How to build your own bee-proof cat run...
The cat run (2005)
We discovered that our cats (Minke and Selby) love anything that flies, including bees. Minke and Selby chase, catch, play with, and eat bees. At first we thought it weird but harmless until Selby was stung on her lip. She was most unimpressed...but it didn't stop her doing the same thing next time she was outside. A few weeks later Selby was stung again, but this time it was much worse...she almost died from an allergic reaction to the sting.
About $800 AUD
Design the enclosure
Our cat run is square (3m x 3m), with walls about 2m high.
There is a narrow door in one wall. This is essential, because we cannot fit down the chute! We need to get in there to collect poo and mow the grass.
Along another wall there is a bench. The bench is used for many of the features - the chute descends to it, the hammocks and rain shlter are built on it, and the feance-post-ramp leads up to it. Also, the bench gives more rigidity to the structure.
Put it together
Now that the frame is up, you can start putting up the wire mesh. I found this fiddly but fairly straightforward.
The whole enclosure had to be covered except for the door, which came already covered with flywire.
The mesh came in 50m rolls so I just cut them to size and attached them to the frame with cable ties.
After the mesh is up, it's time to make the chute from the house to the enclosure. Here's what I did:
At the tip I also found a little door which already had flywire on it. However, the flywire was only nylon, which cats can scratch through, so we decided to use the same green metal mesh to cover it too: cat-proof and bee-proof.
We put hinges on it...and cable-tied the hinges to the frame.
When the door was closed, it wasn't quite bee-proof. There was a bit of a gap between the door and the enclosure wall.
At this point the cats could come and go into the run without escaping. However, we still had to put the flywire up.
This took the longest time and used the most cable ties.
We cut long strips and tried to cover as much of the area as possible without needing overlaps. Where there were overlaps, we joined the sheets of flywire using cable ties.
To make sure that the bottom of each wall was bee-proof, I ran a piece of plastic-coated cable around the bottom of the run (except for where the door is). This gives the mesh and flywire something to attach to at the bottom.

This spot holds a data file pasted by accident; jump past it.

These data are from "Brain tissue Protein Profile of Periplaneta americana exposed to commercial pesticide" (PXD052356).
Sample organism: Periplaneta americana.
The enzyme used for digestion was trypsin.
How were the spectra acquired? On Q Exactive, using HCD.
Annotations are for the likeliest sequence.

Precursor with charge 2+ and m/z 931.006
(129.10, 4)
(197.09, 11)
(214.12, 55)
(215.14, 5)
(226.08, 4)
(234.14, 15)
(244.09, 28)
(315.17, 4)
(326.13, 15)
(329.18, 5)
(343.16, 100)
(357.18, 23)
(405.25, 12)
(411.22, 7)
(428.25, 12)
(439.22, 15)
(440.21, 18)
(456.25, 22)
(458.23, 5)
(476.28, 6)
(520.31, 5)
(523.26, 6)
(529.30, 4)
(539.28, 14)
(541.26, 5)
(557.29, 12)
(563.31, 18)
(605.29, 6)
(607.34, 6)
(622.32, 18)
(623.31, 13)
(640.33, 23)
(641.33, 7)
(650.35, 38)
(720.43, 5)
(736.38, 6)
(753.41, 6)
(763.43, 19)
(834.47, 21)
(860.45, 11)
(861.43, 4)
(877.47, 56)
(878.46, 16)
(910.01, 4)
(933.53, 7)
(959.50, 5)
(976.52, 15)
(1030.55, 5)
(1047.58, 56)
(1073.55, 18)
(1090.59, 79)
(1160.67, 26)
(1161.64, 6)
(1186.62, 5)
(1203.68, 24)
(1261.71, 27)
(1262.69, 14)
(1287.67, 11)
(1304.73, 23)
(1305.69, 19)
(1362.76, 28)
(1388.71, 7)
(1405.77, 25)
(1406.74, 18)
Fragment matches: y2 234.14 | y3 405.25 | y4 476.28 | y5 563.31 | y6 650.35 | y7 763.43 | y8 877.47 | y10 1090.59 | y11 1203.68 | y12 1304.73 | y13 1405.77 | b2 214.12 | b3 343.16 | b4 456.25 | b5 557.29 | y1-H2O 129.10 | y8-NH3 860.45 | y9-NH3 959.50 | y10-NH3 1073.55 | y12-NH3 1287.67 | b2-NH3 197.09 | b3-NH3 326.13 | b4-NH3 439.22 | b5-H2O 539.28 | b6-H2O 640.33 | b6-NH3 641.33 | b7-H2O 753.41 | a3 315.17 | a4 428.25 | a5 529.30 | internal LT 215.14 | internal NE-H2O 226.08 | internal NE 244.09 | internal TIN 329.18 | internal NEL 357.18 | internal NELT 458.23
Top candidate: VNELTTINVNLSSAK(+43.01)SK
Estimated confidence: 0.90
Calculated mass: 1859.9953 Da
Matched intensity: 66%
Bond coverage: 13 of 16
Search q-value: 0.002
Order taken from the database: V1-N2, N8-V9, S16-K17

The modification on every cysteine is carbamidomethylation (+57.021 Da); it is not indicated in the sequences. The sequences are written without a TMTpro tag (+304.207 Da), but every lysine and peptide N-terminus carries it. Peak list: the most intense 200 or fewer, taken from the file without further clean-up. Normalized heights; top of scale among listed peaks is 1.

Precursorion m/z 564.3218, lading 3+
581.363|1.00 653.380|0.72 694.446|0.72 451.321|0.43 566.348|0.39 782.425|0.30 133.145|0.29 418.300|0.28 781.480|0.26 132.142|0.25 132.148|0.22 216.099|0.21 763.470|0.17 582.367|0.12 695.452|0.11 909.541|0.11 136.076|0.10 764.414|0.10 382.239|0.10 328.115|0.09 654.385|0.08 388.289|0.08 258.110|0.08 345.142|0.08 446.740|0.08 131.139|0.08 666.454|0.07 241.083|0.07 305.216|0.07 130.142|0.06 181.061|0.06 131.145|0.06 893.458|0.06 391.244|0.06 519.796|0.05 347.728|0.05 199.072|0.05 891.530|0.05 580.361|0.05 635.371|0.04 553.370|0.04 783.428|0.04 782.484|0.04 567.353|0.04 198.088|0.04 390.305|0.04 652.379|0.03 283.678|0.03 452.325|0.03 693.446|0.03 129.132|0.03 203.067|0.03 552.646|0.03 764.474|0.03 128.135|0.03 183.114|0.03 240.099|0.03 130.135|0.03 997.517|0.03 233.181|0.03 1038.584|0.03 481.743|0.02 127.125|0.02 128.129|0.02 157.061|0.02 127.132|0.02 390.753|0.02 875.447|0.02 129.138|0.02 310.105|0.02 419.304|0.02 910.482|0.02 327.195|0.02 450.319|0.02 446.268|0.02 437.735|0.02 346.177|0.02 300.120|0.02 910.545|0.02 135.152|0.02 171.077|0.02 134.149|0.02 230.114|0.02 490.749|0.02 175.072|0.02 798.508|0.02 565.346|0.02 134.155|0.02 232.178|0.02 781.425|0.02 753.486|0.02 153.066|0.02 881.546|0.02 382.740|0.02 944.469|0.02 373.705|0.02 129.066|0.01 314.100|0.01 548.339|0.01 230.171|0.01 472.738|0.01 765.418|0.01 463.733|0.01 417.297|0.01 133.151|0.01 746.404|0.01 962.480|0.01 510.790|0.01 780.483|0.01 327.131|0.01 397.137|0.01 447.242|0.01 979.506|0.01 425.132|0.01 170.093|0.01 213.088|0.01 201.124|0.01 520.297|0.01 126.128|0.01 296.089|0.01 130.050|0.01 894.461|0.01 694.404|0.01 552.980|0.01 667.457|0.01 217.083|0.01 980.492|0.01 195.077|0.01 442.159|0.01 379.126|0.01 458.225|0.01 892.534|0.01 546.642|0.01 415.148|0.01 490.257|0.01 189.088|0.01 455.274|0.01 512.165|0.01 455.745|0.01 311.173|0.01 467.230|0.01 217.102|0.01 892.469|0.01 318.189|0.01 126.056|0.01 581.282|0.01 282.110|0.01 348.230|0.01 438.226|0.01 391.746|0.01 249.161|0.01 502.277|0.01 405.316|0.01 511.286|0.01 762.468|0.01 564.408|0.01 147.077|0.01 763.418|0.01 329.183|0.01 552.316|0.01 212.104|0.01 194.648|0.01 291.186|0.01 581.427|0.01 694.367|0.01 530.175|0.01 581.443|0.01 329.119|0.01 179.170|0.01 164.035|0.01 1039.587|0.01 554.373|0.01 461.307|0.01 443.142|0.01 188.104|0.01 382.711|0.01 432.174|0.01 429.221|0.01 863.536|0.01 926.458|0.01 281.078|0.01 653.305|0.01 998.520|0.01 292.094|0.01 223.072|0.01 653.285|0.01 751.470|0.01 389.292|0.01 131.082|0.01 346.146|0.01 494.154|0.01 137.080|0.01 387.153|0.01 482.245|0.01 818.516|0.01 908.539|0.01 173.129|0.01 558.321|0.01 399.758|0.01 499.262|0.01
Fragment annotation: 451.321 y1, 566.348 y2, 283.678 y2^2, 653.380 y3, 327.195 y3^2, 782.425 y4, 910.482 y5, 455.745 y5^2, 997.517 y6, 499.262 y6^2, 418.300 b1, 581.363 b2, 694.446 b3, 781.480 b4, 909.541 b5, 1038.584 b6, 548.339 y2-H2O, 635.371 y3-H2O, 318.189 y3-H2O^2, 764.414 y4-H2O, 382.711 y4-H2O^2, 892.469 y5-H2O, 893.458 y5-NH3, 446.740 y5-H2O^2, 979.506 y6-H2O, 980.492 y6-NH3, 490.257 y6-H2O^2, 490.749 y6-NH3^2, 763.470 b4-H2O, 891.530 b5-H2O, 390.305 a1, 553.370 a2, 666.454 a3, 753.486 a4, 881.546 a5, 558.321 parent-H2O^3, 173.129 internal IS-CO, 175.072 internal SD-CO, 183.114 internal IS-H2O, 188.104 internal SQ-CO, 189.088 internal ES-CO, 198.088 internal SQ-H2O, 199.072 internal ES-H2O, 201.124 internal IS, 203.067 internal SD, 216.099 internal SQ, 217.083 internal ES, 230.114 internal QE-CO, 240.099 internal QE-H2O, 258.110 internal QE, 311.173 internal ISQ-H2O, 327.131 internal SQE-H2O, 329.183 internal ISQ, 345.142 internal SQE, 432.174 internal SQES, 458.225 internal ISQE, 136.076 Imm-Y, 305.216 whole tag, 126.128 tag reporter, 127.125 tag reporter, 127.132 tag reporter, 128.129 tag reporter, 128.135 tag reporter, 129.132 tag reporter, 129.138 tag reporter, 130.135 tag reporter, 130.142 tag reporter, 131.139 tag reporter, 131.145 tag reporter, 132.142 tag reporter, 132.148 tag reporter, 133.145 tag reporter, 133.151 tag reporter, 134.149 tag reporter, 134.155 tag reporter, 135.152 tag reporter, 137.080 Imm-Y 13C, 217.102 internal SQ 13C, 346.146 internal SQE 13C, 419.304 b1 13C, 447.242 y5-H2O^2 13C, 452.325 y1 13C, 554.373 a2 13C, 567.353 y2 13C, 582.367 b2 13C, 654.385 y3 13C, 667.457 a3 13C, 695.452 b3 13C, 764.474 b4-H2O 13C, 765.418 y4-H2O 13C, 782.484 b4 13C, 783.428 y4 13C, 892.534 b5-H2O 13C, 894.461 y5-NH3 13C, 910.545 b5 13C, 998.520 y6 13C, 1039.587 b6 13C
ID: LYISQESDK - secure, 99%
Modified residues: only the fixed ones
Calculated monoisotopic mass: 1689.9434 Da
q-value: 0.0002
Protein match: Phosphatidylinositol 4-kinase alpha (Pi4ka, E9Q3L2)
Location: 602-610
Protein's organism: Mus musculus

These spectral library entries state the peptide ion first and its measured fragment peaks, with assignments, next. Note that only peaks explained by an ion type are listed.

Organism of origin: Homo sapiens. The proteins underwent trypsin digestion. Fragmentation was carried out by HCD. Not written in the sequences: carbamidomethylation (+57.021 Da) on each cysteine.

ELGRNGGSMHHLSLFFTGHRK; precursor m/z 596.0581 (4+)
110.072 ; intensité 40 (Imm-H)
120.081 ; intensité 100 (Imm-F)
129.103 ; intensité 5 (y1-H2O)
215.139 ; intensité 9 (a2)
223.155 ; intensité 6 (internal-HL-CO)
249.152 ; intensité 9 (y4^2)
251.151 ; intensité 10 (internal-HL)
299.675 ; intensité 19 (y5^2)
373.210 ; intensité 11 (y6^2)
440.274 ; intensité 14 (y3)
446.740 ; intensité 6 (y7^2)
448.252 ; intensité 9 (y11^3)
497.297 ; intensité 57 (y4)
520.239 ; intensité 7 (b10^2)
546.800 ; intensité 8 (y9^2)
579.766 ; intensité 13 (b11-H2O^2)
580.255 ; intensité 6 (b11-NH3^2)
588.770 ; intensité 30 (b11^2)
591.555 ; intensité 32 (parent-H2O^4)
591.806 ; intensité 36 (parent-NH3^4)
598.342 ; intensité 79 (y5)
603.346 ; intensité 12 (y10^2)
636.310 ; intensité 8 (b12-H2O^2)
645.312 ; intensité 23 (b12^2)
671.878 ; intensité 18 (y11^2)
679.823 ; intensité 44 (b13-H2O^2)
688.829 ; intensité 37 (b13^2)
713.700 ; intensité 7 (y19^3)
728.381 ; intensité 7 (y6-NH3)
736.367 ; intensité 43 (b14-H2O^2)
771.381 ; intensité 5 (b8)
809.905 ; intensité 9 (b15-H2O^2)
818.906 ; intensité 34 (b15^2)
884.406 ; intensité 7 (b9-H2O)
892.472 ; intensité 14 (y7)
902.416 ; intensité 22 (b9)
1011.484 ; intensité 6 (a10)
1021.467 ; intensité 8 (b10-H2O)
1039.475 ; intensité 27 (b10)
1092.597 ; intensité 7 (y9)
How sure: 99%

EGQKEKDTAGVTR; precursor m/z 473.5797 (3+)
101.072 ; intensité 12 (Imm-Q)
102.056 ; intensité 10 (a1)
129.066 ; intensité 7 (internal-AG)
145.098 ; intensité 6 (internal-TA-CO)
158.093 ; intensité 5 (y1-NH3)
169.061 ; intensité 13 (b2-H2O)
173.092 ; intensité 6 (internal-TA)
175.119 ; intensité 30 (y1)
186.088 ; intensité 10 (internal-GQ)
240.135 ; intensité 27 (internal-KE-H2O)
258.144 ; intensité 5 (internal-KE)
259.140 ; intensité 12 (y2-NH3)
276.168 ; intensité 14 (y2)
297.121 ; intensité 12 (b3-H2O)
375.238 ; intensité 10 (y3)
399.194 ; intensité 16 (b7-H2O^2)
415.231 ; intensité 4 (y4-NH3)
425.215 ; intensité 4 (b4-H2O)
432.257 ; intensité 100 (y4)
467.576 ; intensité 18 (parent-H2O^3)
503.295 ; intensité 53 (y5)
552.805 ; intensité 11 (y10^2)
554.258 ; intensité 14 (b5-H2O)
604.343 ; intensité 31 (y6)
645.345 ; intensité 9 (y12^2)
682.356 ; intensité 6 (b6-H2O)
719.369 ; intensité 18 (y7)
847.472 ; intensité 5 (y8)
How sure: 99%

I used a wire tensioner to tighten the cable.
We cable-tied the mesh and flywire to it, then used a few tent pegs to lock the wire to the ground.
This stops bees and cats getting under the walls.
The bench, hammocks, ramps
All that was left was the bells and whistles.
To make the bench, I laid two pieces of laminated chipboard between the two 3m rods.
At each end of the bench I made hammocks out of shade-cloth...attaching them with cable ties.
I cable-tied an old fence pole from the bench to the ground which is used by the cats to get from the ground to the bench.
I made a little ramp with steps to get from the bench to the chute...you guessed it...it was cable-tied onto the chute.
Poo Cats like to poo in dirt. There is only a limited amount of it in a cat run, so we put a kitty litter tray in the cat run, with some dirt mixed into their normal kitty litter (Breeders Choice).
Mowing Our cat run includes some lawn, and it needs to be mown. We let the grass get a bit long, because they like to be hunting tigers in the shoulder-high savannah.
For more photographs of the cat run click here.
The extension (2006)
I got a little carried away with an idea for extending the cat run because I noticed rats in our garage. I decided the problem might go away if our cats hung out in the garage. I built a tunnel from the existing cat run to a new cat run which had another tunnel that allowed the cats to get into the garage.
The tunnel runs from the existing cat run along the side fence to the back fence then along the back fence to the new cat run. It is about 18m long.
The tunnel is made out of plastic garden trellis and Biomesh. The trellis is cut into lengths of about a meter and its ends are joined with cable ties to make a tunnel section. Each tunnel section is joined to make the lengths needed to join both cat runs. The Biomesh is like fly wire but stronger. It allows plenty of air to get into the tunnel and it is see through. The Biomesh was used to keep the bees out.
The new cat run
The new cat run is built the same way as the existing cat enclosure. The only real difference is that it is on cement. The cats love rolling on the cement!
The new enclosure has a ramp up to a large hammock. At the end of the hammock is a tunnel that joins the new cat run to the garage. The door is made out of a wooden trellis.
The new chute
We also had to upgrade the chute because we did some renovations and the window that the old chute connect with was removed. The old chute is gone and it has been replaced with a cat flap which opens into a wooden tunnel. The tunnel joins into the old cat enclosure a little bit below where the old chute joined. The tunnel is covered with shade cloth. It took Minke one day to learn how to use the cat flap and it took Selby about four days.
The cat flap was installed by Pet Doors Australia for $175 AUD including the flap itself.
Site last updated 31 July 2015